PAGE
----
Aby Sam Thomas

This year’s Super Bowl was memorable in many ways.

The game itself was particularly impressive, with the San Francisco 49ers almost snatching the win away from the Baltimore Ravens thanks to the power outage, which caused the game to be suspended for more than half an hour. And then there was Beyonce, shaking up the stage with a fantastic performance that had fans groveling at her feet. People were hoping for a thrilling, great show, and the Super Bowl this year was all that and much, much more.

But what of the famed Super Bowl commercials—were they as entertaining as they were supposed to be? These 30-second spots, which cost about $4 million each, are expected to be the crème de la crème, with ad agencies known to push boundaries in their attempts to make an impression during those valuable few seconds in between the game.

To find out which of these ads worked and which failed, I talked with Avi Dan, founder of the marketing consulting firm Avidan Strategies, who is also a contributing blogger at Forbes. Dan is well-placed to judge the Super Bowl ads—after all, he has more than 30 years of experience in the advertising sector, having worked with several top global ad agencies including WPP’s Berlin Cameron/Red Cell, Saatchi and Saatchi and Havas Advertising.

Dan told me that he wasn’t very impressed with this year’s Super Bowl ad fare. “I thought there were very few good ads,” he said, “and [there were] possibly, really bad ads.” According to Dan, the best ad of the night, ironically enough, didn’t come from the television screen—it was instead a tweet from cookie manufacturer Oreo that Dan found most appealing.

During the power outage, Oreo tweeted: “Power Out? No Problem,” adding an image of their signature cookie with the tagline: “You can still dunk in the dark.” That tweet went viral, getting more than 15,000 retweets, and it also added 8,000 new followers to their Twitter account. “It was the smartest ad,” Dan said. “To me, the tweet was better than their commercial.”

Another brand that impressed Dan with their Super Bowl ad was Dodge Ram, who had a particularly evocative two-minute commercial that showed photographs of farmers at work with Paul Harvey’s memorable “So God made a farmer” speech at the National Future Farmers of America Convention in 1978 playing in the background. “It was poetic and emotional,” Dan said. “It had a very Americana feel to it.”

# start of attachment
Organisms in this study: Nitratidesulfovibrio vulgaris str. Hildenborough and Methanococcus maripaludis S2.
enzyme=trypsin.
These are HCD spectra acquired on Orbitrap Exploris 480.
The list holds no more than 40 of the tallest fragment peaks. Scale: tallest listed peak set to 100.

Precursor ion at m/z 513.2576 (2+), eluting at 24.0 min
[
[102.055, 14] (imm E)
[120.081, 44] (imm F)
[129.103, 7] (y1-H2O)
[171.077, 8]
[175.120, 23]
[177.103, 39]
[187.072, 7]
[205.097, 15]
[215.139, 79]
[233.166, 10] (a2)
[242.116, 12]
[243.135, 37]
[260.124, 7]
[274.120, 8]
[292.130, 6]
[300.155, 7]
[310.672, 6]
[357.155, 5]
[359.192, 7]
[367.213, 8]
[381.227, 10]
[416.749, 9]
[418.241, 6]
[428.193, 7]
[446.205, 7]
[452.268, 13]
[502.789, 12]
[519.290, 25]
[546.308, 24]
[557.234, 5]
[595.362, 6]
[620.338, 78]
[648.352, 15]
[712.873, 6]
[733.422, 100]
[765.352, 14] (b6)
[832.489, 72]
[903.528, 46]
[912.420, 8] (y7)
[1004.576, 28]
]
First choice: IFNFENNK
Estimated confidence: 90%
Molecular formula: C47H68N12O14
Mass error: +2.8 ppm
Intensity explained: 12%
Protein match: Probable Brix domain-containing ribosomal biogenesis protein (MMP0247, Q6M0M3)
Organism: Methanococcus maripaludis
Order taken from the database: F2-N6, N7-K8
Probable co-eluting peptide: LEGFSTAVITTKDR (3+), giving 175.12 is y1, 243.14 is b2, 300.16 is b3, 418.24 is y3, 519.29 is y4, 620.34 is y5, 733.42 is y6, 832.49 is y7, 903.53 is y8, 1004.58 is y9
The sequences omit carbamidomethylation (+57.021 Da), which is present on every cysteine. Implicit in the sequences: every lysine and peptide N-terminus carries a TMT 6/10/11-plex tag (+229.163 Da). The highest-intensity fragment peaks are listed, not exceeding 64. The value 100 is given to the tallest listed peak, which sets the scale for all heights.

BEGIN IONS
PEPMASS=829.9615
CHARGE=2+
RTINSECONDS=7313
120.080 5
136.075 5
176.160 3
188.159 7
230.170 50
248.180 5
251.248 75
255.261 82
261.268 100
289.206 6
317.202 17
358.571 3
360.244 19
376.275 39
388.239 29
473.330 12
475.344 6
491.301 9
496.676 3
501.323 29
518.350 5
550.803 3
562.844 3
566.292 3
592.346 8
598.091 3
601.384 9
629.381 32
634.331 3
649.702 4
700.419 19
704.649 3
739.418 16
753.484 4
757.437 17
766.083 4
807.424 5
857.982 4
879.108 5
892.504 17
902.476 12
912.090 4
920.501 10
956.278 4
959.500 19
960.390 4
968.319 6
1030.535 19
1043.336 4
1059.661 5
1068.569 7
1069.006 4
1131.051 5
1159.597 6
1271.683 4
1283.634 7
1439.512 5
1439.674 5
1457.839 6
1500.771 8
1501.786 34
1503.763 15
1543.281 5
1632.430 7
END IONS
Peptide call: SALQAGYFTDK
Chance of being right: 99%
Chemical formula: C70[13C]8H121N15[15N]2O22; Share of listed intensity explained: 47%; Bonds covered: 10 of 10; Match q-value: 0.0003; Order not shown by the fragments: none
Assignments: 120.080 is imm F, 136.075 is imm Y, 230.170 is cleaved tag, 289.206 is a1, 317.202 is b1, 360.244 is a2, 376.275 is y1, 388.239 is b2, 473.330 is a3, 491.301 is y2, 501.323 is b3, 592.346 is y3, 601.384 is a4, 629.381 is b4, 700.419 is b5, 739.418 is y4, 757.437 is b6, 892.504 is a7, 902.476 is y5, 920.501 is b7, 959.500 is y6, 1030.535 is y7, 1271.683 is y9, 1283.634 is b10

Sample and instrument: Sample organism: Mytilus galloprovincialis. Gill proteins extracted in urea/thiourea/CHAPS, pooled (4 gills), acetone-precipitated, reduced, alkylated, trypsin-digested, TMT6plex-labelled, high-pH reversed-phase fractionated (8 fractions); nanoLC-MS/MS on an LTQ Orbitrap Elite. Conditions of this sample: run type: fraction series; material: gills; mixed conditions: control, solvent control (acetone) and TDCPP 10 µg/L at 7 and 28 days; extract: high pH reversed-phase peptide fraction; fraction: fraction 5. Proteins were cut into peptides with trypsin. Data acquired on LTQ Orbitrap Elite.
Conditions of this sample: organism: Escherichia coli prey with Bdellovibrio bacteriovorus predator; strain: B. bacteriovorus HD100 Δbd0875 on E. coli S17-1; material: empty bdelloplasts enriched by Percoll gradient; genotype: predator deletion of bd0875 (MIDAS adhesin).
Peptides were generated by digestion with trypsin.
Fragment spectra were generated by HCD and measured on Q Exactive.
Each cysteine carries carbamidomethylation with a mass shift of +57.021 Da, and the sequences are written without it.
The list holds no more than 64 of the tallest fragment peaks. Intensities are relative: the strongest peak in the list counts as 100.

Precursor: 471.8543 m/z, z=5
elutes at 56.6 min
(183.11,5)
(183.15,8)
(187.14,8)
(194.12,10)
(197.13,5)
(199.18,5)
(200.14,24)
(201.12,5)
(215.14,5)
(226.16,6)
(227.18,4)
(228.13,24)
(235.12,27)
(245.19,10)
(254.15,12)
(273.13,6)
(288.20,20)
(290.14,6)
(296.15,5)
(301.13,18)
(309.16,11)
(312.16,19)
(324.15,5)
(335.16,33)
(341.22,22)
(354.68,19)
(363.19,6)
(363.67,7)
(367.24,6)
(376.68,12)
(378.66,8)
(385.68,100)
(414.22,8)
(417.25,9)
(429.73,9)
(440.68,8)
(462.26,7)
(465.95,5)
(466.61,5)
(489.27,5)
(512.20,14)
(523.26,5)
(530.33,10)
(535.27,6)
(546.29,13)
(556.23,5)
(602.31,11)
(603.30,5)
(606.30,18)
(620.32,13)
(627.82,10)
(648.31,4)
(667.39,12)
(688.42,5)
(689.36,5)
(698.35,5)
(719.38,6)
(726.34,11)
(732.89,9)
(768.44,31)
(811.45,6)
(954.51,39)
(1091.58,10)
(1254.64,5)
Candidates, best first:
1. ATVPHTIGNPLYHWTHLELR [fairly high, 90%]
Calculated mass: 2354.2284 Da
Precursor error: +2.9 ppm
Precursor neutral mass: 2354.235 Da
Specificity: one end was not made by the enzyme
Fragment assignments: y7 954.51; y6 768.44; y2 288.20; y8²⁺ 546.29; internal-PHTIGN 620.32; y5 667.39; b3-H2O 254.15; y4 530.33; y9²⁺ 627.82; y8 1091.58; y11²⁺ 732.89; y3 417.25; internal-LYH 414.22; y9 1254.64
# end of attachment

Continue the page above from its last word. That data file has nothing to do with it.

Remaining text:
Although Dan found Budweiser’s Clydesdale ad quite heartwarming, he felt that none of the other beer commercials during the game made an impact, which was surprising when considering that beer ads during the Super Bowl are usually the best of the lot. The controversial GoDaddy ad featuring supermodel Bar Refaeli kissing a nerd was another ad that had Dan cringing. “It just didn’t make any sense,” Dan complained. “It was absolutely awful.”

While there were a few other ads that were impressive (Tide, Samsung, Volkswagen), Dan found the majority of the Super Bowl commercials to be rather uninspiring when considering the exorbitant prices brands paid to gain those air slots. “Out of the 40 or 50 commercials that were aired, only 5-10 of them were really good commercials,” Dan said. “The rest of them were, you know, not particularly good.”

According to Dan, the reason for this dismal showing is the different frame of mind with which agencies and brands take when making ads for the Super Bowl. “When you work on a commercial, what’s really important is whether you sell products, and that’s the way you approach it. But, in case of the Super Bowl, everybody wants to make an epic movie, without thinking if it will sell products or not. And when you try to make an epic movie, a lot of times, you are going to fail!”

However, Dan is still quite hopeful about the ads that will appear in next year’s Super Bowl, since agencies would have learnt a lot from the successes and debacles of this year. Thanks to Oreo’s superb success on Twitter during the game, Dan expects proponents of next year’s game ads to make an extra effort to use social media to augment the experience of whatever advertisement they choose to play on screen.

This article is part of Allvoices’ series on ad:tech, the largest, longest-running digital marketing and technology event. Check out allvoices.com/adtech for more of Allvoices’ ad:tech coverage. This series is supported by ad:tech.